Interdisciplinary Algorithms Lab, Fall Semester 2017
Prof. Dr. Angelika Steger
Prof. Dr. David Steurer
Dr. Johannes Lengler
The first meeting is postponed to Tuesday, September 26, at 17:15 in CAB G 15.2
In the rest of the semester, there will be a meeting every 1-2 weeks. On the first meeting, we will agree on a time slot for the rest of the semester.
In this course students will develop solutions for algorithmic problems posed by researchers from other fields. The course addresses master students in computer science, and is suited both for students with a theoretical and with a more applied focus.
The main goal is to learn how to solve algorithmic problems in an interdisciplinary or applied context.
The key is to combine (i) a solid understanding of algorithmic methodology with (ii) insights into the problem at hand to judge which side constraints are essential and which can be loosened. Or, phrased differently, real world problems are often ill posed.
And a major step toward a solution is to find an appropriate formalization of the problem.
The main focus of the course will be on finding an appropriate modelling. Since we are dealing with real data, performance will be evaluated experimentally. For this evaluation, students need to implement algorithms, preferably by using and combining available tools. The course will be run during the term. The course is 5KP and we thus expect that students work for the lab a full day each week.
The lab will be in cooperation with researchers from University of Zurich and University of Western Australia. Their project aims at understanding the cooperative behaviour of dolphins. To do this they collect behavioural data of free-living dolphins in Shark Bay in Western Australia. This data includes visual observations, from researchers and from drones, as well as corresponding audio recordings.
So far the researchers analyzed the audio files manually and identified times where whistles of dolphins occurred and tried to interpret the nature of the whistle. The aim of the lab is to automatize this task.
As training data we have 100 hours of (labelled) audio recordings of dolphins.
The goal is to learn (i) to identify whistles and (ii) to recognize in particular so-called "signature whistles", that are characteristic for each individual dolphin.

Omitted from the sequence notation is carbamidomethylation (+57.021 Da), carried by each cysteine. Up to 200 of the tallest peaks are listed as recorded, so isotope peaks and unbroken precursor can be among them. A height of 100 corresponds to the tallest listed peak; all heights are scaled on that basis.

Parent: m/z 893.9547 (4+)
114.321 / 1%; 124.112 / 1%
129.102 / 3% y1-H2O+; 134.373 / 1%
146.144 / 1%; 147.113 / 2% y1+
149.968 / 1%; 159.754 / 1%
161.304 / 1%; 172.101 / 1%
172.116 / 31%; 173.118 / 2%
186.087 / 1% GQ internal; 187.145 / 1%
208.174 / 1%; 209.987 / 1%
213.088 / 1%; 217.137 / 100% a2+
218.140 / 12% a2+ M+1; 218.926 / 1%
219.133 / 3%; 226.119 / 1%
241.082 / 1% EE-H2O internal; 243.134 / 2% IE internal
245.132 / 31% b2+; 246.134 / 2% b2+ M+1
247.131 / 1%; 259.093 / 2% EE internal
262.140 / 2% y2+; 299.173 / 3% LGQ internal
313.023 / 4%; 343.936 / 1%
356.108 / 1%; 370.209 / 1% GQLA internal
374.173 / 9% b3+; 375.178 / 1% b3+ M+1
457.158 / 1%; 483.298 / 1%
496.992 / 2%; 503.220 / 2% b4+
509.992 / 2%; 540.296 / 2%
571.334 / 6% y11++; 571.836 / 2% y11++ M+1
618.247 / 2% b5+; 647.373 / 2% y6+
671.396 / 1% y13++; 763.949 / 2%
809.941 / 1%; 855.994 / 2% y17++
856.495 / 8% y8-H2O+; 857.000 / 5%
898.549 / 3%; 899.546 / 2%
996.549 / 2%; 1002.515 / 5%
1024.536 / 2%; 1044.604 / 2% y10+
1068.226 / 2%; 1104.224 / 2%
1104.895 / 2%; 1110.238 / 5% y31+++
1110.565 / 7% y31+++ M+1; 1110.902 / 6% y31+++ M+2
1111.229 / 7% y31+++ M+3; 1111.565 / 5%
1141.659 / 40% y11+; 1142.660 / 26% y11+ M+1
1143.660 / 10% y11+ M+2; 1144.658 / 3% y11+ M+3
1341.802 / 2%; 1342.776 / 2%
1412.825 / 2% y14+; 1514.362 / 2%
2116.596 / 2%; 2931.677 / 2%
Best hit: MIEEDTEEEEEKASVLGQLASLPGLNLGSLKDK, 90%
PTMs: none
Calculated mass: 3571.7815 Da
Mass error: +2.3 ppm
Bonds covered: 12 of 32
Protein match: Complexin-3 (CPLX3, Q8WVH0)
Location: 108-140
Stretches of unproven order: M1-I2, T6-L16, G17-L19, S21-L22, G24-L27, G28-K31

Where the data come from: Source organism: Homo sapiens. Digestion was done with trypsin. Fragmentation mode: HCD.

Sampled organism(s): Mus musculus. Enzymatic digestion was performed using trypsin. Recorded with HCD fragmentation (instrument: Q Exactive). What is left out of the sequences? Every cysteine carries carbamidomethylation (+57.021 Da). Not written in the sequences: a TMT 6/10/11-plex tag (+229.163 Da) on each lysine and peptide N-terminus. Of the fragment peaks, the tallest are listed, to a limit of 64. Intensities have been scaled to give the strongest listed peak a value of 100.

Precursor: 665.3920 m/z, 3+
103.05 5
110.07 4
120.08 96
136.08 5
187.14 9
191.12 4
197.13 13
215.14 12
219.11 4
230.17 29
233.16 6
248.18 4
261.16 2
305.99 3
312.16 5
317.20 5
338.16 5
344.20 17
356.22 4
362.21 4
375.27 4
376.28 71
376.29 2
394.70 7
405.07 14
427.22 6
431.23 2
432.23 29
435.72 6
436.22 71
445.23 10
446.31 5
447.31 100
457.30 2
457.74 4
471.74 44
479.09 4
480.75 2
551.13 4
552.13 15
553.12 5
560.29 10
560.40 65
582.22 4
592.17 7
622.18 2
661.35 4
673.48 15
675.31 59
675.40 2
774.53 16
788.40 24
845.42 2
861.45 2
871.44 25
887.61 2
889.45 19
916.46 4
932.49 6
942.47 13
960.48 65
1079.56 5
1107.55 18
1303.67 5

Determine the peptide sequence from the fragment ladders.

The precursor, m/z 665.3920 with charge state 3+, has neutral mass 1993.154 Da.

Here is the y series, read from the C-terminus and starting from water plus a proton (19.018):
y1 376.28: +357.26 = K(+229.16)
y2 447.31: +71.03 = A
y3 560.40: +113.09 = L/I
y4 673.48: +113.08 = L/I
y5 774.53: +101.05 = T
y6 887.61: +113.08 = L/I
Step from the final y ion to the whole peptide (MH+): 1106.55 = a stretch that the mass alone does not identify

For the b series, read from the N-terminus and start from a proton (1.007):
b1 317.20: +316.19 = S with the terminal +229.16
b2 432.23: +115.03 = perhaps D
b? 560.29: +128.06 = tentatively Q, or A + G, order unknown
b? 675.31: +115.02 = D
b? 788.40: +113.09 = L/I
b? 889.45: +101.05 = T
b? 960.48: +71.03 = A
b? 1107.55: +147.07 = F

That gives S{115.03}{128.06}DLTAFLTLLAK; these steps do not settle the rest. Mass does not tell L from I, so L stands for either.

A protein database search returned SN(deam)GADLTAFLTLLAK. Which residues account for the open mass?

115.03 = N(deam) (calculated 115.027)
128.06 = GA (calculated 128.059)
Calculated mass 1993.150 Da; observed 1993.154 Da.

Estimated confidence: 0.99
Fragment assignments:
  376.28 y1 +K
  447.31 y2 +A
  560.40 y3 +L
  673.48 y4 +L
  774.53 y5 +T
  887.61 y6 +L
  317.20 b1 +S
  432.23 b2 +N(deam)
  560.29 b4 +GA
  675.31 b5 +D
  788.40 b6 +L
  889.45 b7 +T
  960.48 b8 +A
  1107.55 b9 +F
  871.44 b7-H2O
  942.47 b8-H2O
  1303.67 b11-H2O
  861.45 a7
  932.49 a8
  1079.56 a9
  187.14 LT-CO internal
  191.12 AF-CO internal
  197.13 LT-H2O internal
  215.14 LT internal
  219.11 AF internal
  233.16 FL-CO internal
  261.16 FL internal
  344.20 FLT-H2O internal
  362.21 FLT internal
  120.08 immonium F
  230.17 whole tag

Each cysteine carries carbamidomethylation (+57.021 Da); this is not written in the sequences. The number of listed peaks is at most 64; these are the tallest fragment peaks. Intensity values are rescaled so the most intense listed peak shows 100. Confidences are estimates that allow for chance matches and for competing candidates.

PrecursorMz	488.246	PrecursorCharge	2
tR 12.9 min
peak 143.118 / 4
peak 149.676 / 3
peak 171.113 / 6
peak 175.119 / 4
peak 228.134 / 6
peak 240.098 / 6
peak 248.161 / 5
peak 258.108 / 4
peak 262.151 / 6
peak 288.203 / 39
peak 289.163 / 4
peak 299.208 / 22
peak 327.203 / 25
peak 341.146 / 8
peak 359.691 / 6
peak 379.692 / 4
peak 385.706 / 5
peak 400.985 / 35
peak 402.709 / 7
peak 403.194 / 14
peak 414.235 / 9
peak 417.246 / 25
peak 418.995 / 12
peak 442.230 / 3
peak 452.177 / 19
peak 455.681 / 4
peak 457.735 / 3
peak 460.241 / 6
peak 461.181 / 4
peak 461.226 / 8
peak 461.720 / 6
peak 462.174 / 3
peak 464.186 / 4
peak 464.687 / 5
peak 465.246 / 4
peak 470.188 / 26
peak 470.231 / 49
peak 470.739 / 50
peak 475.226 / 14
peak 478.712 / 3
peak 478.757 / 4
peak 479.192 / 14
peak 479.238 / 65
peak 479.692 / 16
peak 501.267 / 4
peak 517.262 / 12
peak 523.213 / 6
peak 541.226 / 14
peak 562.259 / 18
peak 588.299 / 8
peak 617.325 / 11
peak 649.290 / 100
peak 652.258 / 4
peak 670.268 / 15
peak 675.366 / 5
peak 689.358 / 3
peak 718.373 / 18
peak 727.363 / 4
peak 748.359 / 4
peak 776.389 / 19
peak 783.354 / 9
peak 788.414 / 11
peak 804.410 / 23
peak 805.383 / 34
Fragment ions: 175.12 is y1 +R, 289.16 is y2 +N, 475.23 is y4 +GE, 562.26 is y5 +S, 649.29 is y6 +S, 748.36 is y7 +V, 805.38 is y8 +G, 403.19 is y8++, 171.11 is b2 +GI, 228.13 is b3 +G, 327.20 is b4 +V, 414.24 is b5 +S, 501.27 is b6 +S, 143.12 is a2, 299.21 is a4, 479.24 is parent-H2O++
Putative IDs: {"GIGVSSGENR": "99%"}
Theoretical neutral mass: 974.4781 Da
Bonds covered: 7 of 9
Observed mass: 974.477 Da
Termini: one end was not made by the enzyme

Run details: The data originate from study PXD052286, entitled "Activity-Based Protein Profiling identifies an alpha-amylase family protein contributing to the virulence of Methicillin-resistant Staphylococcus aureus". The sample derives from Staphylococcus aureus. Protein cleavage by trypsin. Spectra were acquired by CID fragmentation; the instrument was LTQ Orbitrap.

In the first week we will introduce the problem and provide access to the data. In the second week we will discuss possible modelling approaches and performance measures. During the first three weeks students will also (collectively) develop a tool box to for accessing and handling the data. In week 3 we will decide on the goals for a mid term competition. During weeks 4-7 students will develop solutions for the mid term competition in teams (2-3 students per team). Each team also has to hand in a written description of their solution (5-10 pages). The aim of this description is to make the approach available for all other student teams. In week 8 we will agree on the goals for the final competition (in week 15) for which each team will improve the solutions, using all building blocks that were presented in mid-term. With this setup students should learn that while, naturally, the quality of a solution should be as good as possible, a proper documentation is also essential. The success of a team will thus be viewed as a combination of the quality of the final solution and whether the building blocks presented at mid-term are used by other teams.
The lab aims at bringing together students with different skill sets. For example, a theoretically oriented student may be better at developing measures for the similarity of whistles, or at reading papers about signal processing, while a practically oriented student may have better programming skills, or may come up with efficient heuristics. The teams should be formed in such a way that the students complement each other with their skills and interests.